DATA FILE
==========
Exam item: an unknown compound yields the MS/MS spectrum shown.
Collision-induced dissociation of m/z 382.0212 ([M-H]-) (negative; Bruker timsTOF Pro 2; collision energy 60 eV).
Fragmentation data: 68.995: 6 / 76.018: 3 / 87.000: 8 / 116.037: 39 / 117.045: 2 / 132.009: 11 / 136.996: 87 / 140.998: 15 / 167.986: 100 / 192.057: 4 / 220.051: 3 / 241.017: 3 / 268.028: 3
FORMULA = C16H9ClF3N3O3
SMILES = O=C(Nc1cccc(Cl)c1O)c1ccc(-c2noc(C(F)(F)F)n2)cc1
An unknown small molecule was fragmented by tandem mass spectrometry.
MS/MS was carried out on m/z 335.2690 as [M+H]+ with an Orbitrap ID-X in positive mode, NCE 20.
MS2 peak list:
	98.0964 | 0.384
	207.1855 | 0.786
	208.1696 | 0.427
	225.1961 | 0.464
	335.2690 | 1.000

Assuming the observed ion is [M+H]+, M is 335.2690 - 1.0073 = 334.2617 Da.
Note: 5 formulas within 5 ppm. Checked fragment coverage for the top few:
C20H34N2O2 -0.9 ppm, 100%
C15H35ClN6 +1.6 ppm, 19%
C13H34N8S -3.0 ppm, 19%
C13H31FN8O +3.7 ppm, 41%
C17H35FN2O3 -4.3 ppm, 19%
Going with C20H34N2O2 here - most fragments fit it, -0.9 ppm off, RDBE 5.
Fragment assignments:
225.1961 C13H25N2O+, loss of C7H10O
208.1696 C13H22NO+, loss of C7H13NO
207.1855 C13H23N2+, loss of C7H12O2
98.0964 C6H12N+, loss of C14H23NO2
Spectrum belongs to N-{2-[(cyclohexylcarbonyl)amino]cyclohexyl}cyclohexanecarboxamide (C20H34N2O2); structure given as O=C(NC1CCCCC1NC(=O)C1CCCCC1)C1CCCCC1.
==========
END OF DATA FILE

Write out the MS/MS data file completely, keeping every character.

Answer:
Exam item: an unknown compound yields the MS/MS spectrum shown.
Collision-induced dissociation of m/z 382.0212 ([M-H]-) (negative; Bruker timsTOF Pro 2; collision energy 60 eV).
Fragmentation data: 68.995: 6 / 76.018: 3 / 87.000: 8 / 116.037: 39 / 117.045: 2 / 132.009: 11 / 136.996: 87 / 140.998: 15 / 167.986: 100 / 192.057: 4 / 220.051: 3 / 241.017: 3 / 268.028: 3
FORMULA = C16H9ClF3N3O3
SMILES = O=C(Nc1cccc(Cl)c1O)c1ccc(-c2noc(C(F)(F)F)n2)cc1
An unknown small molecule was fragmented by tandem mass spectrometry.
MS/MS was carried out on m/z 335.2690 as [M+H]+ with an Orbitrap ID-X in positive mode, NCE 20.
MS2 peak list:
	98.0964 | 0.384
	207.1855 | 0.786
	208.1696 | 0.427
	225.1961 | 0.464
	335.2690 | 1.000

Assuming the observed ion is [M+H]+, M is 335.2690 - 1.0073 = 334.2617 Da.
Note: 5 formulas within 5 ppm. Checked fragment coverage for the top few:
C20H34N2O2 -0.9 ppm, 100%
C15H35ClN6 +1.6 ppm, 19%
C13H34N8S -3.0 ppm, 19%
C13H31FN8O +3.7 ppm, 41%
C17H35FN2O3 -4.3 ppm, 19%
Going with C20H34N2O2 here - most fragments fit it, -0.9 ppm off, RDBE 5.
Fragment assignments:
225.1961 C13H25N2O+, loss of C7H10O
208.1696 C13H22NO+, loss of C7H13NO
207.1855 C13H23N2+, loss of C7H12O2
98.0964 C6H12N+, loss of C14H23NO2
Spectrum belongs to N-{2-[(cyclohexylcarbonyl)amino]cyclohexyl}cyclohexanecarboxamide (C20H34N2O2); structure given as O=C(NC1CCCCC1NC(=O)C1CCCCC1)C1CCCCC1.